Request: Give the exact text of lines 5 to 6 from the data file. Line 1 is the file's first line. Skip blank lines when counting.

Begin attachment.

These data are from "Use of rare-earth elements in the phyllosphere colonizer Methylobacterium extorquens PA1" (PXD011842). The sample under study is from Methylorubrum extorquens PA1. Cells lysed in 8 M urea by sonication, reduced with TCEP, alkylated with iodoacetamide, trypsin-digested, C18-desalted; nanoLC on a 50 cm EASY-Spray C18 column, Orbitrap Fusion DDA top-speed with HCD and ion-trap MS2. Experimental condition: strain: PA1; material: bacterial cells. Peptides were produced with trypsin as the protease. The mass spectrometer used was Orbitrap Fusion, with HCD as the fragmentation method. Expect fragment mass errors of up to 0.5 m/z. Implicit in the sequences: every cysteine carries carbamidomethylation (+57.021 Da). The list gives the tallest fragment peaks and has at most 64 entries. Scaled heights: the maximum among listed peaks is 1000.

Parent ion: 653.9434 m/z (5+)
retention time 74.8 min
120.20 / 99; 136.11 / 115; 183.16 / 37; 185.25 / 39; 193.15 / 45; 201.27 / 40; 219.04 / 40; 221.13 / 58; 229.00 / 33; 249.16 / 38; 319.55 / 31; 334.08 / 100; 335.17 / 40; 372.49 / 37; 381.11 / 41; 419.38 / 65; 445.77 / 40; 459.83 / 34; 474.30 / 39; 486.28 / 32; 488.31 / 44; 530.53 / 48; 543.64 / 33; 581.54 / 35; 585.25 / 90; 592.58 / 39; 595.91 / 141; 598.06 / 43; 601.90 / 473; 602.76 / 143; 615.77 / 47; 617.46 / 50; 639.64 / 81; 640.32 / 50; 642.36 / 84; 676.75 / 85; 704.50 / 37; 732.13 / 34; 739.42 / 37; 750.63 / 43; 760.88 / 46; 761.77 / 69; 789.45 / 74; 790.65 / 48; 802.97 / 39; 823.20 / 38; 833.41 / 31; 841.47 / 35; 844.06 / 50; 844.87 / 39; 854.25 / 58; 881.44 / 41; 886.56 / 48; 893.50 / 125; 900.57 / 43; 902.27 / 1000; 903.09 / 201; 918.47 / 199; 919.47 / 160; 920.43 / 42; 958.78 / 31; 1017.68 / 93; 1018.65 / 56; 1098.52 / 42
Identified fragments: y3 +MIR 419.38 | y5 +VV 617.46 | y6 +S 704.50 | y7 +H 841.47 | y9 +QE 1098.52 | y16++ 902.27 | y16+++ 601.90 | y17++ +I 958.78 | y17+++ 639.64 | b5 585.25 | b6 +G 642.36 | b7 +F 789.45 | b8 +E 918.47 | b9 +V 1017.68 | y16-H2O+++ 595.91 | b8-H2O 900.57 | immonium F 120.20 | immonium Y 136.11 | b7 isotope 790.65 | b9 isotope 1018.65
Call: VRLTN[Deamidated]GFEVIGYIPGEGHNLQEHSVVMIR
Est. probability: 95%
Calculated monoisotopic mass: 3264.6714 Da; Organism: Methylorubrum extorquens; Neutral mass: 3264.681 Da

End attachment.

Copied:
Identified fragments: y3 +MIR 419.38 | y5 +VV 617.46 | y6 +S 704.50 | y7 +H 841.47 | y9 +QE 1098.52 | y16++ 902.27 | y16+++ 601.90 | y17++ +I 958.78 | y17+++ 639.64 | b5 585.25 | b6 +G 642.36 | b7 +F 789.45 | b8 +E 918.47 | b9 +V 1017.68 | y16-H2O+++ 595.91 | b8-H2O 900.57 | immonium F 120.20 | immonium Y 136.11 | b7 isotope 790.65 | b9 isotope 1018.65
Call: VRLTN[Deamidated]GFEVIGYIPGEGHNLQEHSVVMIR